Understanding the break seems very important. That just shouldn't happen with a new cable.


How heavy is the dinghy, and what is the load rating for the 5/16" cable?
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Old 08-05-2022, 04:09 PM   #7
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Quote:
Originally Posted by Streff View Post
In August of last year, the techs installed a new Warn dc1000 hoist in my crane arm. They rigged about 25feet of 5/16” SS cabling to lift the dinghy up 18feet or so to the upper deck. I asked for Dynema or such, they indicated that the hoist is not designed for synthetic rope and they were worried about chafing inside the Nick Jackson arm.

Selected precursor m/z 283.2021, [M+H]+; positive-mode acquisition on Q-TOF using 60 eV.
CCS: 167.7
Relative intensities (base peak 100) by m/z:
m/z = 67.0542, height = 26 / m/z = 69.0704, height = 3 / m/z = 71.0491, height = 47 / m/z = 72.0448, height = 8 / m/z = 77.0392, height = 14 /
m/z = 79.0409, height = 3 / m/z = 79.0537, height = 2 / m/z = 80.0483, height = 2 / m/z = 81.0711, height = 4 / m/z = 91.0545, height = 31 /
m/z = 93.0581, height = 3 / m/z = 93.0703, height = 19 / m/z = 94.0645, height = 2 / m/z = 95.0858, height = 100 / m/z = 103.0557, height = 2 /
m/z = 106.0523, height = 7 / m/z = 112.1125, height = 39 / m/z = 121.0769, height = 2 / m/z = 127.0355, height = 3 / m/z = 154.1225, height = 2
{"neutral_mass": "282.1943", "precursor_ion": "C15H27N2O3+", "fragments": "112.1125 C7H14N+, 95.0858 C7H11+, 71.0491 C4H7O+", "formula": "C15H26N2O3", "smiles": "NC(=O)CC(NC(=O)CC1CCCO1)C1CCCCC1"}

Initially things worked fine, other the crunching of the SS cable as it wraps & unwraps around the drum and the odd slip of the cable on its down or up. There is nothing to keep the cable tight against the drum so it coils in a disorganized way so its a mess. We try to put pressure on the cable when rolling it in without a load to keep it organized on the drum but nothing really did the job.

Streff
Hi Streff,

Wow, something's REAL fishy about this installation. To my knowledge, there is no such thing as "....the hoist (WARN dc1000, now discontinued) not designed..." for synthetic hoist cable. And if your techs were worried about chafe inside the Nick Jackson hoist, I bet Nick Jackson would be VERY surprised. And if the synthetic chafes, why wouldn't the wire chafe as well? Sounds suspiciously like a botched initial installation to me, particularly if you heard "crunching" of the SS wire as it spooled on the drum.